Isobel McKinnon sat on the train, staring idly out of the window to the flashing scenery beyond and toying with the two letters which sat on the table in front of her. Each was addressed in a neat hand, though the writing was as radically different as the content and tone had been. They were from her cousins, with whom she was going to live for at least the duration of the war, and from them and the family stories she had heard so much about before now, she had been able to guess something of their writers.
Her elder cousin, in whose house she would lodge for most of the time, came across as the more staid and reserved of the two, although there was more warmth and tender love in those pages than in that of the younger woman, who seemed fun and zany but also somehow less understanding and caring. Both, she was told, were forthright and honest, dependable and trustworthy, and both would look out for her as her mother – their aunt – had once done for them.
She turned the letters over again, fingering the crackly paper thoughtfully, trying to picture these two people in her mind. There had been a few pictures in the house, and her mother had done her best to describe the nieces she herself hadn't seen for many years now, as well as sitting down and helping Isobel to go through the letters and get the long families in order, but even with this reassurance and help behind her, she couldn't help feeling that she was thoroughly lost in it all.
Her attention was distracted by the arrival of the train into the next station, only one before her own stop, and the attendant bustle that this brought. She watched the long line of people stepping out of the carriages and mingling with the crowds, and also heard all of those getting into her own carriage. Her journey had been a long and exhausting one; her train had been stopped just outside of Oxford and then again at Cheltenham due to delays further down the line, and it felt like many hours since she had consumed the simple lunch provided for her.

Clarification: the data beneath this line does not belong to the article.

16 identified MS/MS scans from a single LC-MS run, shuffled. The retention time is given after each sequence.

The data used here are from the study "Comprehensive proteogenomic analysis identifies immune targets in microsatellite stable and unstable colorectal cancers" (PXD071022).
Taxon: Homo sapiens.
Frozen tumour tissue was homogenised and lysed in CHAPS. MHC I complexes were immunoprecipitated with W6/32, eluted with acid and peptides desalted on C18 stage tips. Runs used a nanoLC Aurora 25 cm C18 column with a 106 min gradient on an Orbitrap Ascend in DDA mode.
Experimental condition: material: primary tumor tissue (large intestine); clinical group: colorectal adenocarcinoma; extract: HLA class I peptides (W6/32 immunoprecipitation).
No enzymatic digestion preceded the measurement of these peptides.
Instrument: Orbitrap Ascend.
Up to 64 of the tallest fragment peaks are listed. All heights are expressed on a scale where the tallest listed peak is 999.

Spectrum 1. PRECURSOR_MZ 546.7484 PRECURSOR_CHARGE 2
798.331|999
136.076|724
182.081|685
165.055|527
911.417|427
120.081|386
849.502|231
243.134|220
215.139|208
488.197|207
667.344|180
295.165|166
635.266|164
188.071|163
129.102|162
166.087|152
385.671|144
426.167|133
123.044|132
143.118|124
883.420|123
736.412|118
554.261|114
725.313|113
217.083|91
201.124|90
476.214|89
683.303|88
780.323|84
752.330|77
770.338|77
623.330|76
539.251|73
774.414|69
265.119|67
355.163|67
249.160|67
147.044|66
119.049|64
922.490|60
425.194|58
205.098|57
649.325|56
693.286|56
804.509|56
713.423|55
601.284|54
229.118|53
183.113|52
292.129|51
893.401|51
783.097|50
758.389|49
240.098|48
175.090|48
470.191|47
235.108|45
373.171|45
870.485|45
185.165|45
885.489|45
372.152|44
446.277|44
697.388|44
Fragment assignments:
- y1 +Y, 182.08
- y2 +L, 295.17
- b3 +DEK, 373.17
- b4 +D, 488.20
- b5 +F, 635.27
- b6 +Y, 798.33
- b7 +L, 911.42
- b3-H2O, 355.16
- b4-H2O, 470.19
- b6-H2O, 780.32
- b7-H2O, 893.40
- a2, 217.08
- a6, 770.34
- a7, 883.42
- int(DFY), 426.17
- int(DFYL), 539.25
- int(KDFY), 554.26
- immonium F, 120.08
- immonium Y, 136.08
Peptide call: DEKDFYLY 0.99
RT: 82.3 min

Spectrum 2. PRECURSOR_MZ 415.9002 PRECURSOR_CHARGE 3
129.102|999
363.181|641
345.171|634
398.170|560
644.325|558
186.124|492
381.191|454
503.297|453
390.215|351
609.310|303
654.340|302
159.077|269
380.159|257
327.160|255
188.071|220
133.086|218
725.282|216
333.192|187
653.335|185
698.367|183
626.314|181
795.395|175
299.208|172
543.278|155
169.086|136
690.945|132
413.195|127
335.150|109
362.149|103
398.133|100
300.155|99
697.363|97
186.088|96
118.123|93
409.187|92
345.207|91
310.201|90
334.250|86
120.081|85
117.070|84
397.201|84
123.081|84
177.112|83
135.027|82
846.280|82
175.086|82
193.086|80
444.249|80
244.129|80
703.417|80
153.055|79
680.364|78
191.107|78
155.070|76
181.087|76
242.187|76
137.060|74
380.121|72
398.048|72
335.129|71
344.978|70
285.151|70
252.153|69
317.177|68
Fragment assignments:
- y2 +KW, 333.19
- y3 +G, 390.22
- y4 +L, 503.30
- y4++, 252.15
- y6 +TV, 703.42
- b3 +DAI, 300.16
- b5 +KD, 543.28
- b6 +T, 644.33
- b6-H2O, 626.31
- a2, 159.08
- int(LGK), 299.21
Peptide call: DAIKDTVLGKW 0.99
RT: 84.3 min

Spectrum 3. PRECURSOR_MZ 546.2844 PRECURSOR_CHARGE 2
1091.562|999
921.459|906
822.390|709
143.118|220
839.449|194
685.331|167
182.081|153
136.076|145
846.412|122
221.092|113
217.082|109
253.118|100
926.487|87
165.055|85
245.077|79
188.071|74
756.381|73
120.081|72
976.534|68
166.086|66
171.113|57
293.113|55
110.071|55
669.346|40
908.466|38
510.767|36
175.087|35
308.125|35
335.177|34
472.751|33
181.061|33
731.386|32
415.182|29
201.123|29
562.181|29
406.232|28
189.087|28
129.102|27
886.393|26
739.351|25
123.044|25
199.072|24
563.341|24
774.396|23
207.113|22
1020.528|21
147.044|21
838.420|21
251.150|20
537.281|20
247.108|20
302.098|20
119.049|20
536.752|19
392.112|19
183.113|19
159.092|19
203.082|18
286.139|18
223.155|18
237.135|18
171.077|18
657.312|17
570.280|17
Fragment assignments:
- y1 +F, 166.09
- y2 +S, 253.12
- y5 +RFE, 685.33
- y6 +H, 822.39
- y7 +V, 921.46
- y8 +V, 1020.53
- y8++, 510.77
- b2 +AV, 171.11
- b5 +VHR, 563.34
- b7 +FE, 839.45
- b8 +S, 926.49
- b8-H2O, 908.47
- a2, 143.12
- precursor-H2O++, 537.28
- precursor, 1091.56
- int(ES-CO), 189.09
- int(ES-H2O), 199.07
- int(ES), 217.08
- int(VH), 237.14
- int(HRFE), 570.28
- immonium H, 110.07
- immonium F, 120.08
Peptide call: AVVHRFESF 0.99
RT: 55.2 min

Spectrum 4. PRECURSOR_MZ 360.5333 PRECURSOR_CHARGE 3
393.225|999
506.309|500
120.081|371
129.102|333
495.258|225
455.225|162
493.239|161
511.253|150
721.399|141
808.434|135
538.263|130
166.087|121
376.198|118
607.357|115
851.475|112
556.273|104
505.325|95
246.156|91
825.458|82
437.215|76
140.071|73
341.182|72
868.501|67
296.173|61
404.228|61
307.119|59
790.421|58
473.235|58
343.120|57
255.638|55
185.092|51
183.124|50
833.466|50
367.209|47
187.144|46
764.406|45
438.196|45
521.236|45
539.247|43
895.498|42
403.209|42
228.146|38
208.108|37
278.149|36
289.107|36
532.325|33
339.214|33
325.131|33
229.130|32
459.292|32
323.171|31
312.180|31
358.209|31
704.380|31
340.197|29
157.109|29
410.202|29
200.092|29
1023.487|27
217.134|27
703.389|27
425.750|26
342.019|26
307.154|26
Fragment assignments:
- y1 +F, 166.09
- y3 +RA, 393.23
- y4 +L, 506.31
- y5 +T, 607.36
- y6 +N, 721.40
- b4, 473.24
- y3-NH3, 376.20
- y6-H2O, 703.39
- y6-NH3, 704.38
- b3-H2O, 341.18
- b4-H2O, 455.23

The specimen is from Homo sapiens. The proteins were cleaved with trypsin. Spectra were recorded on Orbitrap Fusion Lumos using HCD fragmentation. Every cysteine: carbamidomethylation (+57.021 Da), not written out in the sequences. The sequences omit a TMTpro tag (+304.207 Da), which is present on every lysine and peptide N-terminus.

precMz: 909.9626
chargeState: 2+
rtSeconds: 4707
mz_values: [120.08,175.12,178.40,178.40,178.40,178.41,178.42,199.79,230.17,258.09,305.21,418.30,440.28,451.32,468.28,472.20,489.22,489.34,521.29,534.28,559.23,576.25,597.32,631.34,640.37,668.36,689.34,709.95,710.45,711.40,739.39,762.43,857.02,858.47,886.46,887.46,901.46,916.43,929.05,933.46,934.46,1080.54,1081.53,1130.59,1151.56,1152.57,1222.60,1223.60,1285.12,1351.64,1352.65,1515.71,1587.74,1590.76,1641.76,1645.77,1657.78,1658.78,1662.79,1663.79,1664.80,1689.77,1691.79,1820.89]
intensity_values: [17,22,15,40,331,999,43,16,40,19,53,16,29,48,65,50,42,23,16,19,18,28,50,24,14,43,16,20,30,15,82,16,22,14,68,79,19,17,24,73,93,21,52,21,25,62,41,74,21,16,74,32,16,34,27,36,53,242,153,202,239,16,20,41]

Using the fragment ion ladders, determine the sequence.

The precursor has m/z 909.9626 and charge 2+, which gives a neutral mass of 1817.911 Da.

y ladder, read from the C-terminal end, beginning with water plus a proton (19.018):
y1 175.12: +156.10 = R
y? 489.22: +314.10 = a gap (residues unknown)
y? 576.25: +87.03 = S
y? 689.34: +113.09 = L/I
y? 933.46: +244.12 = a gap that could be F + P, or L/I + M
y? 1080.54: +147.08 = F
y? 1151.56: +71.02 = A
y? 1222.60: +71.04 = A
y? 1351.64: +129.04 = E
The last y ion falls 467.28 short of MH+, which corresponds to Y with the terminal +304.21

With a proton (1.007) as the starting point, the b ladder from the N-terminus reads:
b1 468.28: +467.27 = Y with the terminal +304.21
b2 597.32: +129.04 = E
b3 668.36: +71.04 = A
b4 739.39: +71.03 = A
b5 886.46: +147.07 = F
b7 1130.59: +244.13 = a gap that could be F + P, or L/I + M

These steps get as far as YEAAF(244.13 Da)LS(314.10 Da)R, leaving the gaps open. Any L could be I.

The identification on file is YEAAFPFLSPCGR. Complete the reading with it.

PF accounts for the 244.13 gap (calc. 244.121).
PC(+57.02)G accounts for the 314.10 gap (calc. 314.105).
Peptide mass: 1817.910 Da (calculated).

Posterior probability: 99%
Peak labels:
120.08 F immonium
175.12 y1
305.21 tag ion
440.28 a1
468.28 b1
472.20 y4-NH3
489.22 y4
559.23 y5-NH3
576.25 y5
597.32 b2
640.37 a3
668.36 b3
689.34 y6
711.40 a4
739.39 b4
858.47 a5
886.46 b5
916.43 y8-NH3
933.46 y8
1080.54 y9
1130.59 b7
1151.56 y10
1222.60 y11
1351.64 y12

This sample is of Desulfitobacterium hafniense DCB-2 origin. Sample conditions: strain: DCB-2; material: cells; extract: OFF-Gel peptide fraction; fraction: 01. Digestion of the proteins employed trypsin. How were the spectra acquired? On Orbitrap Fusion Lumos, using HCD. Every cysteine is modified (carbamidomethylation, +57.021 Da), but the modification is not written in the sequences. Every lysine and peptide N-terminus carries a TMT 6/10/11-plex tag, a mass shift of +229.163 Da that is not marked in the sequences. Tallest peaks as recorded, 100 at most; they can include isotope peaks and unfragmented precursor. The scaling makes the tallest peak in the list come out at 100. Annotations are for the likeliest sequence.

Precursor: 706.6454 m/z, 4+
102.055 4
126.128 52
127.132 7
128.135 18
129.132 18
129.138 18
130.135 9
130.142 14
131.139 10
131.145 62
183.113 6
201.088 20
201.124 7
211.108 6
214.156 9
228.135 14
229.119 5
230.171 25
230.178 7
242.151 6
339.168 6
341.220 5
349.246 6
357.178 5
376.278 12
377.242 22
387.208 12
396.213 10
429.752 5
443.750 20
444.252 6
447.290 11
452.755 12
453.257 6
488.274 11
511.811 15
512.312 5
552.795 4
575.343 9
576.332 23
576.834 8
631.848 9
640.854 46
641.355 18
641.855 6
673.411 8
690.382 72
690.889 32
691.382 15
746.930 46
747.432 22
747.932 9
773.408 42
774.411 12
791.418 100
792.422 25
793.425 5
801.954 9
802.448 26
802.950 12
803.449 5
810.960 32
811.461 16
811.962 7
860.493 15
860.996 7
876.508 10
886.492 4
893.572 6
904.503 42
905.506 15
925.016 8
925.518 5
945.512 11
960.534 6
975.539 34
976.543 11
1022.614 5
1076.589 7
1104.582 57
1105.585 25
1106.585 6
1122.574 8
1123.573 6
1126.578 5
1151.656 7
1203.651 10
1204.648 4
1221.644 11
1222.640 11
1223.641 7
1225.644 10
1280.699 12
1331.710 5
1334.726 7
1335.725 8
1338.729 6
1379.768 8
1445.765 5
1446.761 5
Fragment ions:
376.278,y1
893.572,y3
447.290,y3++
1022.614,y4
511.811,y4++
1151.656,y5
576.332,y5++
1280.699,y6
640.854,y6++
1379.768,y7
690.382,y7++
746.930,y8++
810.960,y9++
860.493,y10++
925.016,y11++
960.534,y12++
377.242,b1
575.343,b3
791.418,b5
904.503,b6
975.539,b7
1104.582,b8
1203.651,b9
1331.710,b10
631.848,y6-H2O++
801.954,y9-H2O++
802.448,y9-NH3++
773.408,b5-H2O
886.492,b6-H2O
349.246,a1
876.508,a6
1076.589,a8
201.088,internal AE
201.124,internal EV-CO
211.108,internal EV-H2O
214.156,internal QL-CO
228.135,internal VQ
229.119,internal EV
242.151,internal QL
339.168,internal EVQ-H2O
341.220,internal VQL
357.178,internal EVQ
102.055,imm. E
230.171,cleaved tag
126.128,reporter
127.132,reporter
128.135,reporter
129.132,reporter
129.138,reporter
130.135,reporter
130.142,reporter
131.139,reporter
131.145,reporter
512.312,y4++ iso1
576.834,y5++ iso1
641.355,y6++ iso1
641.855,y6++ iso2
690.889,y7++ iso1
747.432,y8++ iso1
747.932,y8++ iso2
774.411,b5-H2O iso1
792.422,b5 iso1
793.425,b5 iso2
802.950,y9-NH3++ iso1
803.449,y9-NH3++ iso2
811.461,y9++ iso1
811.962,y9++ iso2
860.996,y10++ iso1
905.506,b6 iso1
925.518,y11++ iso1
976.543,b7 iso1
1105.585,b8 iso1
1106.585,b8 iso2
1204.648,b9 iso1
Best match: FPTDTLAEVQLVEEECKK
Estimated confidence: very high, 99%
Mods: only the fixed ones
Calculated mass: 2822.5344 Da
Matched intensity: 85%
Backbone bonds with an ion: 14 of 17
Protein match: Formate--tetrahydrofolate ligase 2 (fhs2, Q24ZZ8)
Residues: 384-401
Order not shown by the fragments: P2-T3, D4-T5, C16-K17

A man sat down opposite her with an interested glance, but she refused to look at him, concentrating all of her energies on the platform outside. Every aspect of her journey had been drilled into her by her mother before she left, and she had also been careful to wear exactly what they had stipulated in the letter to her kindly host that she would be in; a simple blue frock, which brought out the forget-me-nots in her eyes, with the regulation brown school overcoat and matching beret, that perched on her delicate auburn hair and framed her sensitive, gentle face.
“Going far?” asked the gentleman. Now Isobel was forced to acknowledge him, though she did so languidly, without condescension or disinterest, but without anything positive either. She named her stop and he smiled. “You'll be going to a beautiful bit of the country, then. I'm Harold Edwards, by the way.”
He stuck out his hand and she shook it cautiously, giving her own name, then explaining apologetically that she would be best to get down her luggage, and be prepared to jump out as soon as they arrived at the next station to better fetch her suitcase with the necessary speed. He helped her to carry her small overnight case, and bag overflowing with books, knitting, and several musical scores, up the aisle, and left her standing by the door, the window down so that she could feel a fresh wind whip through her hair as they travelled.